WHITE PLAINS, N.Y. – With the one-year anniversary of Tropical Storm Irene approaching, Damyn Kelly attended a program Tuesday evening at the White Plains Library designed to help residents cope with issues lingering from the storm.
The program was offered by Project Hope, which was created by the New York State Office of Mental Health and the Federal Emergency Management Association last October to help residents with the normal feelings of stress and emotional distress after the storm and the flooding.
“This is a good reminder that as important as it is to take care of others, it’s also important to take care of ourselves,” said Kelly, executive director for an emergency services organization in Newark, N.J.
After the Aug. 28 tropical storm left his basement flooded and trees down in his yard, Kelly said he didn’t know what to do or where to go.
“At the time, there was no one to speak with about what to do,” he said.
Dan Mancini, a team leader for Project Hope, compared the experience of a tropical storm with a car crash. “You don’t feel hurt because adrenaline kicks in, but a few weeks days later you realize, ‘I’m hurt.’”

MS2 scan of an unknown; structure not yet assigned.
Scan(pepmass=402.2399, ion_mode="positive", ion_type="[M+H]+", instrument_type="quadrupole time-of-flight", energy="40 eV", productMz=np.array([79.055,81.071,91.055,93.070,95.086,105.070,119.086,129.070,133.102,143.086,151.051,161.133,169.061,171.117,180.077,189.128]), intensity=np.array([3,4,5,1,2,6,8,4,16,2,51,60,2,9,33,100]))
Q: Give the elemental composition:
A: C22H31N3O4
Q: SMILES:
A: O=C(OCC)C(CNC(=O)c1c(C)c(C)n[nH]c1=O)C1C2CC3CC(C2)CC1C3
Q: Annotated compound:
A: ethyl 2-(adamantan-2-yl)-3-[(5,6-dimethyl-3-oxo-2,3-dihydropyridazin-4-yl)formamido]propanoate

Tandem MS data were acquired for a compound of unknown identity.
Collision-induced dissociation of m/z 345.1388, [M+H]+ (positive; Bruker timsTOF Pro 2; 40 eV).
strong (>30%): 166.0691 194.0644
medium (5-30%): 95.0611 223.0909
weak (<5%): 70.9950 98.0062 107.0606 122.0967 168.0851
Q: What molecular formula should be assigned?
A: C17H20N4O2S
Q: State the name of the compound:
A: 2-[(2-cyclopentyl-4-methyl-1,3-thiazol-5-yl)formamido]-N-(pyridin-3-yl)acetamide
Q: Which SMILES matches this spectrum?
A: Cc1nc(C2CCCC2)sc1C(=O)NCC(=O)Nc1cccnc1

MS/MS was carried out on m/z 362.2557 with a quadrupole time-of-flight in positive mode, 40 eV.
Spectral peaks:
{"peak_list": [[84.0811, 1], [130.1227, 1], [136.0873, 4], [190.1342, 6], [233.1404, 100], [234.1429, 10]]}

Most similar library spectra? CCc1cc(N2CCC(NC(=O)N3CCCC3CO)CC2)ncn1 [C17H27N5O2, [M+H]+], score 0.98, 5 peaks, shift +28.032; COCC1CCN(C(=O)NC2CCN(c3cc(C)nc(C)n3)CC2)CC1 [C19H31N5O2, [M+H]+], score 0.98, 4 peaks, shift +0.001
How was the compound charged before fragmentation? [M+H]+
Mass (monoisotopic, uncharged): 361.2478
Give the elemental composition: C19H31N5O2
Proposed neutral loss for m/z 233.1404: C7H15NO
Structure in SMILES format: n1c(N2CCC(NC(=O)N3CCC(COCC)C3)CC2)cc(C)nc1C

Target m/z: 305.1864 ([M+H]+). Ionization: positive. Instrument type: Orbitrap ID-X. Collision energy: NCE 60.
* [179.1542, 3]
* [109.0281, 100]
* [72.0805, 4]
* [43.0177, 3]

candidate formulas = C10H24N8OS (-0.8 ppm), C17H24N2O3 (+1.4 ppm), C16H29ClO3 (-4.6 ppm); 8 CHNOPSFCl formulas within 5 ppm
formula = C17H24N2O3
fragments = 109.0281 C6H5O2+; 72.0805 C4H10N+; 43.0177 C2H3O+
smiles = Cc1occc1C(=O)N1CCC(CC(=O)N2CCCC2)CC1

Mancini presented several stress management techniques, which begin with confronting your emotions.
“If you acknowledge it, rather than trying to avoid it, you’ll understand why you feel this way. You experienced a hurricane, you experienced a trauma; you experienced loss,” he said.
Mancini also presented several relaxation tips, including:
- deep breathing and progressive muscle relaxation;
- maintain a healthy and active lifestyle;
- exercise, nutrition and sleep;
- visualization and imagery;
- schedule time for yourself;
- stay organized;
- keep anger under control;
- share your feelings;
- write about stress; and
- get professional help, if needed.
Project Hope also offers free and anonymous crisis counseling for victims of Tropical Storm Irene. Anyone who wishes to learn more about the services, call 914-345- 5900, Ext. 7543.
Project Hope will hold offer this program on Aug. 25 from 1 to 4 p.m. at the St. Thomas Episcopal Church on 168 W Boston Post Road in Mamaroneck.